At our Cross-Dubya ranch, when calves reach six to seven months old, it’s time to wean them from their mamas. This is an important step in a cow-calf operation as mama cows are usually bred again and need time to recover during the last half of their gestation. Of all the times in a cow’s life, weaning is perhaps the most stressful. I’ll always remember the lesson God taught me the first time we weaned calves here on our ranch.
In preparing to wean the first calves born here, I did a lot of reading and asked countless questions. I learned that “fenceline” or “shared fence” weaning was the least stressful way to wean a calf from its mother. Stressed cattle mean lower weight gain, less peace, and more problems. My research taught me that weaning is not only stressful for the calf but also its mother. In fenceline weaning, we separate calves and mothers so the calves cannot nurse their mothers. They share a common fenceline, as seeing each other comforts both mother and calf.
When weaning time arrives, I separate calves into an adjacent pasture that allows them to share a short fenceline and separate sections of the barn with their mothers. They can see one another, and often they’ll tenderly touch noses through the fences and gates. Watching a mother lick and try to comfort her calf is a touching sight to this grizzled old veteran.
One thing is certain, when it’s weaning time the Cross-Dubya becomes an awful noisy place. No one gets much sleep for all the bawling and calls for each other coming from around the ranch. At first, the calves and their mamas stand near the gates and pipe fence separating the two groups. Mothers low softly and their calves respond with soft cries. While they seem peaceful enough, neither will leave the others’ sight. After a few hours, one wanders away to get a drink of water or something to eat. As soon as they’re out of sight, the bawling begins. Mamas and babies call for each other and they find their way right back to the shared fence.
I know fenceline weaning is less stressful, but it broke my heart that first night when they had to sleep in the barn or pasture, separated from the other.
Listening to the cattle bawl for each other the first few days, God reminded me of how David cried out to Him. In Psalm 109:26, David wrote “Help me, O Lord my God! Oh, save me according to Your mercy,” (NKJV). It is unclear whether David wrote this Psalm while being pursued by King Saul or during the rebellion by his son Absalom. What was clear is how David felt alone, abandoned, and cut-off from the Lord―his source of strength, peace, and resolve. This caused me to think about how my calves must have felt when I removed their security blanket.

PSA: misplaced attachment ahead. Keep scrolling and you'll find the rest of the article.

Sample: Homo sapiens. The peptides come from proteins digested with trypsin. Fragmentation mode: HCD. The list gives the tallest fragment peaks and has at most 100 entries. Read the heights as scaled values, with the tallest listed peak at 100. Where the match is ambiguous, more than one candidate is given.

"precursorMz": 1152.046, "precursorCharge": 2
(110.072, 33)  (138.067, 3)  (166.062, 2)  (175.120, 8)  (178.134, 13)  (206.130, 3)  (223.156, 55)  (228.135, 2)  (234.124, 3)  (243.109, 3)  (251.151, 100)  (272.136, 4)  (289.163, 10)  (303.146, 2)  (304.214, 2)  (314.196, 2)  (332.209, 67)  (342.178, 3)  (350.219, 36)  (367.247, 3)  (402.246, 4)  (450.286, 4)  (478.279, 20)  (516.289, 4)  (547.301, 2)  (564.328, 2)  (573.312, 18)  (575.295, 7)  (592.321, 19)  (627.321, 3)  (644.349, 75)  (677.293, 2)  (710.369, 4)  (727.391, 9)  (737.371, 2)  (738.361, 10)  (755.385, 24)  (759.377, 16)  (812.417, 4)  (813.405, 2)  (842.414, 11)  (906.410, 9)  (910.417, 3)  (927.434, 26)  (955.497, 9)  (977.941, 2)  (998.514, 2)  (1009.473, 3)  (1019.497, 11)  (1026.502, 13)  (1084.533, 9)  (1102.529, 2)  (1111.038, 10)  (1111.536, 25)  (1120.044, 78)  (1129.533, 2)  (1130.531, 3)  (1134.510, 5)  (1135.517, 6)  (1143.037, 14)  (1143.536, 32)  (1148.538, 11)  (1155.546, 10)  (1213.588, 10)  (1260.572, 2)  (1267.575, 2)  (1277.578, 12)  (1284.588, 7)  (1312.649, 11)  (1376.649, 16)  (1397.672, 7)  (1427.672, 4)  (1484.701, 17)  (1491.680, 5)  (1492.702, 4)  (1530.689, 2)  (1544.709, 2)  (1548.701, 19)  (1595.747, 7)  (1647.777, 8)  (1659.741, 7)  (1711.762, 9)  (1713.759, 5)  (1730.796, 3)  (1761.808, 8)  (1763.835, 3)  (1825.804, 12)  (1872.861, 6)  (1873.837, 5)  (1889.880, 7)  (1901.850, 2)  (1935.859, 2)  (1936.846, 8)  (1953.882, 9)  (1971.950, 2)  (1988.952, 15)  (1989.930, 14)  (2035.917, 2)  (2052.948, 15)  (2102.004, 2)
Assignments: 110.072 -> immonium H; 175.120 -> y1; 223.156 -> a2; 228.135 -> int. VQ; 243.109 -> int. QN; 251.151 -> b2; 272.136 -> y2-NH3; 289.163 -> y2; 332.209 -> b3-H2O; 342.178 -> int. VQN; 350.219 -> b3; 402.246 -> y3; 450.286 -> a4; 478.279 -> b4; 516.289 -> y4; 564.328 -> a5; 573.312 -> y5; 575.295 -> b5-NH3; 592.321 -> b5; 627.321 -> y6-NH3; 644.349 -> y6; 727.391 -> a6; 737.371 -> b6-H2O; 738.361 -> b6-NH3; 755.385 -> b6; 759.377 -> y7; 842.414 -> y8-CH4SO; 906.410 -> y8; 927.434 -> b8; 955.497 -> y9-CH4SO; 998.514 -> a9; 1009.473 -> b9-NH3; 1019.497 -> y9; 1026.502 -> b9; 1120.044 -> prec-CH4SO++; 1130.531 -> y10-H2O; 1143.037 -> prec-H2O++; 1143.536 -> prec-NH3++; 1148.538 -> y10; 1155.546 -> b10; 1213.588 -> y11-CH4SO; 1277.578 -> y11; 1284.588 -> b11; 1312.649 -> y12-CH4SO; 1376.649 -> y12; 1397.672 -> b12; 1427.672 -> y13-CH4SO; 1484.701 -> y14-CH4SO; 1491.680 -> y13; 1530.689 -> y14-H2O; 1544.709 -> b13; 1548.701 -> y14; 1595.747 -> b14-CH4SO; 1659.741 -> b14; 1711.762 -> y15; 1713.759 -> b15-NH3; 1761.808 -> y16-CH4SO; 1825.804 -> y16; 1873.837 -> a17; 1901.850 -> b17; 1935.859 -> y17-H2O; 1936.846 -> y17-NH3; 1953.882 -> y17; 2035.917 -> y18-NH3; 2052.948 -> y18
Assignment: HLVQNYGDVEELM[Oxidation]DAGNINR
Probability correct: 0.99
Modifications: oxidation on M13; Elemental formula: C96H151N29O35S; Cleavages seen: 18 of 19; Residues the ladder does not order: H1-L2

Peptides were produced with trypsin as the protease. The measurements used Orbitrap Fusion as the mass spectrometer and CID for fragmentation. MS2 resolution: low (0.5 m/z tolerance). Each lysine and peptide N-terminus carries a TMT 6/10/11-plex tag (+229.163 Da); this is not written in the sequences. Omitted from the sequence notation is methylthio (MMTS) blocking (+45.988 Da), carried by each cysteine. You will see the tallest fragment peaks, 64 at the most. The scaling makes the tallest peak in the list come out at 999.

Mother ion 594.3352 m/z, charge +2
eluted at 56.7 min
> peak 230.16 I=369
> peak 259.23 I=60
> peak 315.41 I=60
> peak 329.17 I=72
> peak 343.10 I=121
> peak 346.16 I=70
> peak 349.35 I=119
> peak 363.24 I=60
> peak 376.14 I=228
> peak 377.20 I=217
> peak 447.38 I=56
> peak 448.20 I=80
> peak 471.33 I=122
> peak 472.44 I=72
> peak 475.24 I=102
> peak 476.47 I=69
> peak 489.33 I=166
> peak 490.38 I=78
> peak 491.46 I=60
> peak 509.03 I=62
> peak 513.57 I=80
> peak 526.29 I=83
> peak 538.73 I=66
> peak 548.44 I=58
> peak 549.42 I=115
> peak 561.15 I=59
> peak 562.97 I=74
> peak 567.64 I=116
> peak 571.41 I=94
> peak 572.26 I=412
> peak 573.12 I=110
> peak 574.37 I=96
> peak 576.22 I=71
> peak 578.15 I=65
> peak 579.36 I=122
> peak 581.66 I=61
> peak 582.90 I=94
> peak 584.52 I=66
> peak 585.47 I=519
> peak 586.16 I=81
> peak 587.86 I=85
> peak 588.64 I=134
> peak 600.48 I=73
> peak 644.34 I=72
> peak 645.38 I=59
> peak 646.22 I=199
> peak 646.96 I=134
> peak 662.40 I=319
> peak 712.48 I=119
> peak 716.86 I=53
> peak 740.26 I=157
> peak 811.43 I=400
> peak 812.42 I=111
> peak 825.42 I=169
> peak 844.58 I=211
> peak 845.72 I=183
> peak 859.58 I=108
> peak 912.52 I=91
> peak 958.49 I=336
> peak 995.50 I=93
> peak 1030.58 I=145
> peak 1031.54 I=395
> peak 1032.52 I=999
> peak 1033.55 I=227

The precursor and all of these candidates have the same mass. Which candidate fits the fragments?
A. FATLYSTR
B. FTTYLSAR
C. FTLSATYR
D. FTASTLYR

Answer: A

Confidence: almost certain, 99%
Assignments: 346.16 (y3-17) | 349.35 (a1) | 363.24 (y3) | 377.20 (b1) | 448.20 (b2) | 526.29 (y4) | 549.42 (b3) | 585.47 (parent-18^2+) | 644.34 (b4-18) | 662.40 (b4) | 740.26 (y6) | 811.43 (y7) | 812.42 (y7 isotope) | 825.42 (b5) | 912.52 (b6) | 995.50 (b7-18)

Most of us recall having a security blanket of one sort or another when we were young. Some had a favorite Teddy Bear or toy; others had an actual blanket that went everywhere with them. I don’t recall having anything as a child, but I’ve come to realize as an adult that the Holy Spirit is my security blanket. I take Him everywhere I go and when I can’t sense His presence in my life, I start feeling anxious.
My favorite story of the importance of security blankets is from my stepson, John Christopher. Before he was a part of my life, I’m told he carried his security blanket with him everywhere he went (like Linus of the famed Charlie Brown™ comic strip). As the story goes, his grandmother was trying to help him give up his precious “pahkie” (his blanket) after his mom had tried for weeks. As only a child can, during the discussion, my wife’s son held up his blanket and stated “This a pahkie.” Then he climbed into his grandmother’s lap, hugged her and said “This a pahkie.” Shortly afterwards, he laid his security blanket down in favor of his grandmother’s comfort. Don’t we do the same thing when we accept Christ as our Lord and Savior?How do you ensure God's constant presence in your life? Click To Tweet
I try my best to avoid spiritual separation anxiety by keeping God in my heart and forefront in my thoughts throughout the day. For me, this means starting and ending my day with praise and prayer. I’ve found it’s that middle part that finds me furthest from God. When I let busyness take precedence or my thoughts focus on daily challenges of this life, I can lose sight of what’s most important. Other times, I allow the world to close in around me and rob me of my joy. Another trigger for anxiety is when we separate ourselves from God through our unconfessed sin.
Like my weaning calves, when I realize I’m separated from my spiritual security blanket, I cry out and seek safety. In my case, it’s the presence of my Lord. My prayer for each of us is that we allow the Holy Spirit to fill us with separation anxiety when needed.